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Students outshine expectations with emotive and heartfelt performance

The 16th Pacific Games Opening Ceremony was by all accounts a roaring success.

From the 500-strong choir and their emotional National Anthem performance, to the seemingly non-stop firework display closing the ceremony, everyone should be proud of their nation.

When the supremely large Samoan flag was unfurled on the grass, taking up nearly half the field, the cheers from the audience were enormous. So too, when the Pacific Games Choir of Samoa sang the anthem’s final cadence, it was like the first gold medal of the Games had already been won.

Speeches from Prime Minister Tuilaepa Dr. Sailele Malielegaoi and Pacific Games Council President Vidhya Lakhan were heartfelt, and when Head of State His Highness Tuimalealiifano Vaaletoa Sualauvi II declared the games open, a smattering of fireworks punctuated the moment perfectly.

Opera singer Isabella Moore, in a stunning blue gown sang an uplifting and sweet rendition of O Mio Babbino Caro, a classic piece of music that was an unexpected but beautiful moment in the ceremony.

One thing is for sure. Everyone was waiting for the moment the young students would take the stage, all 2000 of them. And when they finally did, after Ms Moore glided off the stage and the lights went out completely, the excitement broke into the loudest, proudest cheers the crowd could muster.

Under the cover of darkness, the first group of students took their place in formation on the field. A haunting, powerful voice came over the speakers to begin telling the story of Momoli Lauu I Fogaa as expressed by the dancers.


The message, that service brings blessings, was not lost on the more than 2000 high school and primary school students that spent months rehearsing the hour long highlight of the night. They performed with pride and enthusiasm, their moves strong and precise.

Most impressively were their formations, which from high above in the grandstand and on the big screen artfully displayed marks of tatau, and fa’aSamoa. The students, some in just a short week, had mastered the seamless transition from lines to circles, from flower petals to leaves without breaking rank and file.

The students, in different groups, performed a series of dances telling the story of Leatiogie and his father Fe’epo, the blessings of athletes in Samoa and the tale of Christianity’s prophesied arrival on this island’s shores. 

Each dance smoothly transitioned to the next, thanks to the diligence of the students, and the elegant storytelling, taking the audience on a journey that was part allegory, part preaching.

At one poignant moment, the students formed two circles and represented an ava bowl, which the narrators offered to the guests.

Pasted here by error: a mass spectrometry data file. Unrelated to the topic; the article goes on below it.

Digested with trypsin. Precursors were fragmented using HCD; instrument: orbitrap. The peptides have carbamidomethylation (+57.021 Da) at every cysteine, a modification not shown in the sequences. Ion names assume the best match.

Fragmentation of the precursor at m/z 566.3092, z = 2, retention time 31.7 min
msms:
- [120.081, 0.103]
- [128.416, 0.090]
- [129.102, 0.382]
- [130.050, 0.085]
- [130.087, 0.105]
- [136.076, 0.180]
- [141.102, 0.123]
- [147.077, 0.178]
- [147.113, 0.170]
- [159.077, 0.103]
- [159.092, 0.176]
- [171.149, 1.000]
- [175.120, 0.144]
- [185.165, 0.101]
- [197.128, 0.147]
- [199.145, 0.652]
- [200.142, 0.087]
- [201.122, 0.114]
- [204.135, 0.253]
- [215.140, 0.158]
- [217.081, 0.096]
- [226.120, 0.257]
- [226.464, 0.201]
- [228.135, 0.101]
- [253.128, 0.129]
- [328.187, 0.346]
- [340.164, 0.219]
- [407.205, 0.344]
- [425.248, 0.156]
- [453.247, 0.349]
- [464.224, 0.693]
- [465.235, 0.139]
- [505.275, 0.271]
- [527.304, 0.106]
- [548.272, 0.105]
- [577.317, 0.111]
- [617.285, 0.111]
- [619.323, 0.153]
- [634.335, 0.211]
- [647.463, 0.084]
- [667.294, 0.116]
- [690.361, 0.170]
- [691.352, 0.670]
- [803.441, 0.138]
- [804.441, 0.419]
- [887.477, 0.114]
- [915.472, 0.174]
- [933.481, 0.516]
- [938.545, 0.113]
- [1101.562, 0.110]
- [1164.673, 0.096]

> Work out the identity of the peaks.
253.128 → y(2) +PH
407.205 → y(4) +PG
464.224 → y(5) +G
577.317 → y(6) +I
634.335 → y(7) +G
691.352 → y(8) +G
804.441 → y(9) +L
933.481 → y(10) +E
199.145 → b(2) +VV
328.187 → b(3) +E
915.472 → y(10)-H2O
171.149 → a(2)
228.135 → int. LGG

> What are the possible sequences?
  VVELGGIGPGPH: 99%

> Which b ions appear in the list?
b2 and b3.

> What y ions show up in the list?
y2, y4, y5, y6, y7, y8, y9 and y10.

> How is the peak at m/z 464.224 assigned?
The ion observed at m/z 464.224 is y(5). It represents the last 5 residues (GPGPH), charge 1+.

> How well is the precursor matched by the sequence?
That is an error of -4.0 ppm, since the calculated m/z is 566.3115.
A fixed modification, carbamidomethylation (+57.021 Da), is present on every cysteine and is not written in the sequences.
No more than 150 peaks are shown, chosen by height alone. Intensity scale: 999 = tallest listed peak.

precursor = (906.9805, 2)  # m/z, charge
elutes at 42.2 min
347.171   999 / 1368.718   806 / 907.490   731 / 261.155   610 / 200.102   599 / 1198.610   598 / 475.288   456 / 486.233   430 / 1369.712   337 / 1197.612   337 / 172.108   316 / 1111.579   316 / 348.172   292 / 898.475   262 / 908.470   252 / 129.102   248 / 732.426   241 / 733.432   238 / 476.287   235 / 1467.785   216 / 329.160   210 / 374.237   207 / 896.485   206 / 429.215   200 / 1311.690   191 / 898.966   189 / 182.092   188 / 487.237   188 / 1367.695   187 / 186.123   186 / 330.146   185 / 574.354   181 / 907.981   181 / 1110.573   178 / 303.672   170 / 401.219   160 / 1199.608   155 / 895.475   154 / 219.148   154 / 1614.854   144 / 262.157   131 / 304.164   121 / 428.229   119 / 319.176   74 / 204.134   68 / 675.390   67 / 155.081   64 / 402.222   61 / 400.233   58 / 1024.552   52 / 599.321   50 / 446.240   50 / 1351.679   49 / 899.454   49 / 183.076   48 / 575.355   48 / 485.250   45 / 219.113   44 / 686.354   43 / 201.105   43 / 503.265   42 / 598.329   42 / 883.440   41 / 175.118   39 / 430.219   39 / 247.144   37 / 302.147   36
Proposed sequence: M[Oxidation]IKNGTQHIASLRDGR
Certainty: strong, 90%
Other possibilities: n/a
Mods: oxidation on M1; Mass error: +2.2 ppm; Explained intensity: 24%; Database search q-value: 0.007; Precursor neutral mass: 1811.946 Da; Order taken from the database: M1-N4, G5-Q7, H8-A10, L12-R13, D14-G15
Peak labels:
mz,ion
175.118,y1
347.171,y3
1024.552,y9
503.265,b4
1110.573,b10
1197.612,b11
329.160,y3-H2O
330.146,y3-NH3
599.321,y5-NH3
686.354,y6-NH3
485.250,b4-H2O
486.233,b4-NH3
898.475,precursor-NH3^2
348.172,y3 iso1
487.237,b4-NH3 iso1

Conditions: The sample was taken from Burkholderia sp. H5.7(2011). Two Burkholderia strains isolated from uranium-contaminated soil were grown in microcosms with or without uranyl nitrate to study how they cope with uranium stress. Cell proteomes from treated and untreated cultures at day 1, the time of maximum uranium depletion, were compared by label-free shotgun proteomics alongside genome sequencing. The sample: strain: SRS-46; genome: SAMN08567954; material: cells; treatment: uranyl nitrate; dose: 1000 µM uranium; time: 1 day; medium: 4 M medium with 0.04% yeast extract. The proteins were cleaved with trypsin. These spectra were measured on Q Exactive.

The dance itself was a wonderful blend of contemporary fluid movements and the graceful strength of traditional Samoan siva. When the first Samoan song came on, Fai mai o lalo lava o le talie the audience barely contained its excitement as the students launched into siva Samoa.


The mood turned dark and foreboding when the myth of Nafanua and Malietoa began. Two excellent performers, who danced, sang and embodied their characters to the letter told the story together, while the dancers around them formed the shape of a frangipani. 

As Malietoa heralded in the arrival of Christianity, a flood of dancers in white cloth and red belts flooded the field, and a flame was passed around, lighting dozens of torches and illuminating the stage in a completely different way.

Under the firelight and the spell of the dance, the glow of the dozens of smartphones was the only reminder that we were in 2019.

Suddenly, a row of dancers were encircling the field facing the audience, with large crepe fans in front of them that magically changed colour three times as they danced with them. Inside the circle, the torch bearers doused their flames in the grass and the massive crowd of dancers moved again.


The contrasting, yet complementing costumes representing Nafanua’s Samoa and Malietoa’s Christian Samoa represented the unity the dance so hoped to express. The One in Spirit motto shone through, not least when the students successfully spelled out Samoa, and the crowd burst into rapturous applause. 

But the most emotional part of the dance was when it raced into the 21st century, and the grim realities of climate change each nation of the Pacific Games faces.

Hundreds of students dressed in blue carried massive sheets of blue silk across the field, and an impressive, if not slightly comical, inflated va’a sailed across is as the narrator told the audience: “we are Guardians of the Blue Pacific, the home we are called to save.”

“We are on the doorstep of climate change,” the voice continued, and the blue silken ocean spread further, out towards the crowd. 

But the ocean washed away eventually to reveal the flags of each nation, and beautifully painted logos of each sporting code of the games. Out of the existential crisis, a great pride and excitement for the events to come rose.

The night could have finished there, but the work was not done. A gorgeous and uplifting video of the Pacific Games torch relay around Samoa played, and suddenly turned into a livestream as the torch arrived outside Apia Park and the team made its way into the field to wild applause.

It was passed along fantastic sportspeople of Samoa, until it finally reached Samoa’s only Olympic medallist, Ele Opeloge, who triumphantly lit the Pacific Games flame from the torch’s light.

And with that, the Pacific Games are open. The performers are muddy and probably tired, but can be rest assured their nation burst with love for them, under the exploding fireworks display that closed the night.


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